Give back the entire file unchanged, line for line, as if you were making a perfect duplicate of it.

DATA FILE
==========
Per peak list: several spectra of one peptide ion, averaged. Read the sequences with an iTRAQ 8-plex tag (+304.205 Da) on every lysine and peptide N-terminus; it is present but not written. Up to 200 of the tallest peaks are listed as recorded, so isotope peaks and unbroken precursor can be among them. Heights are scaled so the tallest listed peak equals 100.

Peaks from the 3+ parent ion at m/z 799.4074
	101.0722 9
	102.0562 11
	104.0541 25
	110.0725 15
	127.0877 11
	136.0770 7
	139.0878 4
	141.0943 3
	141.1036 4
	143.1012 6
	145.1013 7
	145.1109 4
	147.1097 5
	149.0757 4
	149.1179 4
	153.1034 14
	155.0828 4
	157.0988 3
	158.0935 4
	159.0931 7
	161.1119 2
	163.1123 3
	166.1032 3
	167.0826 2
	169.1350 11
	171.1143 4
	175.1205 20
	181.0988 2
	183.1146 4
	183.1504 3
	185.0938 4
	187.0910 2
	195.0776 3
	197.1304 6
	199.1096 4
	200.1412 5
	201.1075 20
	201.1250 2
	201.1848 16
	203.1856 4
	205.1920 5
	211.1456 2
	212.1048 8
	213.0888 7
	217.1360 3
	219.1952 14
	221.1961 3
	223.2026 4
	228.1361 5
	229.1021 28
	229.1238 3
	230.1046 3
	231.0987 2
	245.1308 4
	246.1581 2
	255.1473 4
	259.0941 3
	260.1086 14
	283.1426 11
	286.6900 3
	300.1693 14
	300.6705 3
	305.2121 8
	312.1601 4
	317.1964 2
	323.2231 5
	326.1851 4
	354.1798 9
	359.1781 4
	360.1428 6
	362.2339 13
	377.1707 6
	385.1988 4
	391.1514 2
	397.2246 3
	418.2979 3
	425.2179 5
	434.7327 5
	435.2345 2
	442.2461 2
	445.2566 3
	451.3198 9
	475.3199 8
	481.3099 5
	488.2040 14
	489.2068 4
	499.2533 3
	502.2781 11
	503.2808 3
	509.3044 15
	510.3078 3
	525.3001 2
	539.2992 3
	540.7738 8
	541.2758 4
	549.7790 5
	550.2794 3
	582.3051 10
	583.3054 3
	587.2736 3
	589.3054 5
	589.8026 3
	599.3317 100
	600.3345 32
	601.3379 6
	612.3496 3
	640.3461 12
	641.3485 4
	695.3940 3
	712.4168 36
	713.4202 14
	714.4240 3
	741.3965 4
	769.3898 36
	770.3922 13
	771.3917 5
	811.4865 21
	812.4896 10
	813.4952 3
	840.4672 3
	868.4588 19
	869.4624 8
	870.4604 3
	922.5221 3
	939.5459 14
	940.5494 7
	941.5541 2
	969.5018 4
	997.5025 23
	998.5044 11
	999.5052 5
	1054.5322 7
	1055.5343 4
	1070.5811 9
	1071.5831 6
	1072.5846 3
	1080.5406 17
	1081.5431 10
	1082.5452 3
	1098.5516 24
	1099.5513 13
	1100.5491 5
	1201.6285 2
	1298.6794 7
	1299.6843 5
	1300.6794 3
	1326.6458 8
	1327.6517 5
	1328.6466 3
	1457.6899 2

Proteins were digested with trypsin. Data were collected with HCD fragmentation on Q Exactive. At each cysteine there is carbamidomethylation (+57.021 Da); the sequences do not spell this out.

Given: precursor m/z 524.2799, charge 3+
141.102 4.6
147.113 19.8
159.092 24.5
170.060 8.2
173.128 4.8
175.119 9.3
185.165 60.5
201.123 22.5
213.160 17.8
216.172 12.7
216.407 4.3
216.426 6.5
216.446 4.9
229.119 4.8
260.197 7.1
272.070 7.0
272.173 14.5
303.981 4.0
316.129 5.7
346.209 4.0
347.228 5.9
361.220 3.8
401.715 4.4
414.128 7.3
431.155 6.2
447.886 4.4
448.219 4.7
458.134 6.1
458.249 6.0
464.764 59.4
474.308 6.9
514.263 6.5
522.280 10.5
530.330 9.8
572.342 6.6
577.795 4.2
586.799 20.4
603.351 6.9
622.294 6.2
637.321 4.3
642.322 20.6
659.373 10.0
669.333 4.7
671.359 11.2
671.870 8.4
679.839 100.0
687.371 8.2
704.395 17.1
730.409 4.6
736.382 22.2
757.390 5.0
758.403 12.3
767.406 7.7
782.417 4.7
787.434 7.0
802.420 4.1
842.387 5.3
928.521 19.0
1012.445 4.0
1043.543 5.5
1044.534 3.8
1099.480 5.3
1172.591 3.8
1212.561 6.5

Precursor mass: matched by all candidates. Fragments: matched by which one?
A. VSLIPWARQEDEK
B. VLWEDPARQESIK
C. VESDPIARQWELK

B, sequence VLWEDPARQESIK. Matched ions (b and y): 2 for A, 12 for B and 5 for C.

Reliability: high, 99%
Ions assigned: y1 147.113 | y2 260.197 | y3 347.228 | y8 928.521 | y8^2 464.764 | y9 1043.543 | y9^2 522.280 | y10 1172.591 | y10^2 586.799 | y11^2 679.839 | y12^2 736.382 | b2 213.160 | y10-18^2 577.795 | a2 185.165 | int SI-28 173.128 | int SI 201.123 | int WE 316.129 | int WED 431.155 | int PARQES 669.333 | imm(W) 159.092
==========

Per peak list: several spectra of one peptide ion, averaged. Read the sequences with an iTRAQ 8-plex tag (+304.205 Da) on every lysine and peptide N-terminus; it is present but not written. Up to 200 of the tallest peaks are listed as recorded, so isotope peaks and unbroken precursor can be among them. Heights are scaled so the tallest listed peak equals 100.

Peaks from the 3+ parent ion at m/z 799.4074
	101.0722 9
	102.0562 11
	104.0541 25
	110.0725 15
	127.0877 11
	136.0770 7
	139.0878 4
	141.0943 3
	141.1036 4
	143.1012 6
	145.1013 7
	145.1109 4
	147.1097 5
	149.0757 4
	149.1179 4
	153.1034 14
	155.0828 4
	157.0988 3
	158.0935 4
	159.0931 7
	161.1119 2
	163.1123 3
	166.1032 3
	167.0826 2
	169.1350 11
	171.1143 4
	175.1205 20
	181.0988 2
	183.1146 4
	183.1504 3
	185.0938 4
	187.0910 2
	195.0776 3
	197.1304 6
	199.1096 4
	200.1412 5
	201.1075 20
	201.1250 2
	201.1848 16
	203.1856 4
	205.1920 5
	211.1456 2
	212.1048 8
	213.0888 7
	217.1360 3
	219.1952 14
	221.1961 3
	223.2026 4
	228.1361 5
	229.1021 28
	229.1238 3
	230.1046 3
	231.0987 2
	245.1308 4
	246.1581 2
	255.1473 4
	259.0941 3
	260.1086 14
	283.1426 11
	286.6900 3
	300.1693 14
	300.6705 3
	305.2121 8
	312.1601 4
	317.1964 2
	323.2231 5
	326.1851 4
	354.1798 9
	359.1781 4
	360.1428 6
	362.2339 13
	377.1707 6
	385.1988 4
	391.1514 2
	397.2246 3
	418.2979 3
	425.2179 5
	434.7327 5
	435.2345 2
	442.2461 2
	445.2566 3
	451.3198 9
	475.3199 8
	481.3099 5
	488.2040 14
	489.2068 4
	499.2533 3
	502.2781 11
	503.2808 3
	509.3044 15
	510.3078 3
	525.3001 2
	539.2992 3
	540.7738 8
	541.2758 4
	549.7790 5
	550.2794 3
	582.3051 10
	583.3054 3
	587.2736 3
	589.3054 5
	589.8026 3
	599.3317 100
	600.3345 32
	601.3379 6
	612.3496 3
	640.3461 12
	641.3485 4
	695.3940 3
	712.4168 36
	713.4202 14
	714.4240 3
	741.3965 4
	769.3898 36
	770.3922 13
	771.3917 5
	811.4865 21
	812.4896 10
	813.4952 3
	840.4672 3
	868.4588 19
	869.4624 8
	870.4604 3
	922.5221 3
	939.5459 14
	940.5494 7
	941.5541 2
	969.5018 4
	997.5025 23
	998.5044 11
	999.5052 5
	1054.5322 7
	1055.5343 4
	1070.5811 9
	1071.5831 6
	1072.5846 3
	1080.5406 17
	1081.5431 10
	1082.5452 3
	1098.5516 24
	1099.5513 13
	1100.5491 5
	1201.6285 2
	1298.6794 7
	1299.6843 5
	1300.6794 3
	1326.6458 8
	1327.6517 5
	1328.6466 3
	1457.6899 2

Proteins were digested with trypsin. Data were collected with HCD fragmentation on Q Exactive. At each cysteine there is carbamidomethylation (+57.021 Da); the sequences do not spell this out.

Given: precursor m/z 524.2799, charge 3+
141.102 4.6
147.113 19.8
159.092 24.5
170.060 8.2
173.128 4.8
175.119 9.3
185.165 60.5
201.123 22.5
213.160 17.8
216.172 12.7
216.407 4.3
216.426 6.5
216.446 4.9
229.119 4.8
260.197 7.1
272.070 7.0
272.173 14.5
303.981 4.0
316.129 5.7
346.209 4.0
347.228 5.9
361.220 3.8
401.715 4.4
414.128 7.3
431.155 6.2
447.886 4.4
448.219 4.7
458.134 6.1
458.249 6.0
464.764 59.4
474.308 6.9
514.263 6.5
522.280 10.5
530.330 9.8
572.342 6.6
577.795 4.2
586.799 20.4
603.351 6.9
622.294 6.2
637.321 4.3
642.322 20.6
659.373 10.0
669.333 4.7
671.359 11.2
671.870 8.4
679.839 100.0
687.371 8.2
704.395 17.1
730.409 4.6
736.382 22.2
757.390 5.0
758.403 12.3
767.406 7.7
782.417 4.7
787.434 7.0
802.420 4.1
842.387 5.3
928.521 19.0
1012.445 4.0
1043.543 5.5
1044.534 3.8
1099.480 5.3
1172.591 3.8
1212.561 6.5

Precursor mass: matched by all candidates. Fragments: matched by which one?
A. VSLIPWARQEDEK
B. VLWEDPARQESIK
C. VESDPIARQWELK

B, sequence VLWEDPARQESIK. Matched ions (b and y): 2 for A, 12 for B and 5 for C.

Reliability: high, 99%
Ions assigned: y1 147.113 | y2 260.197 | y3 347.228 | y8 928.521 | y8^2 464.764 | y9 1043.543 | y9^2 522.280 | y10 1172.591 | y10^2 586.799 | y11^2 679.839 | y12^2 736.382 | b2 213.160 | y10-18^2 577.795 | a2 185.165 | int SI-28 173.128 | int SI 201.123 | int WE 316.129 | int WED 431.155 | int PARQES 669.333 | imm(W) 159.092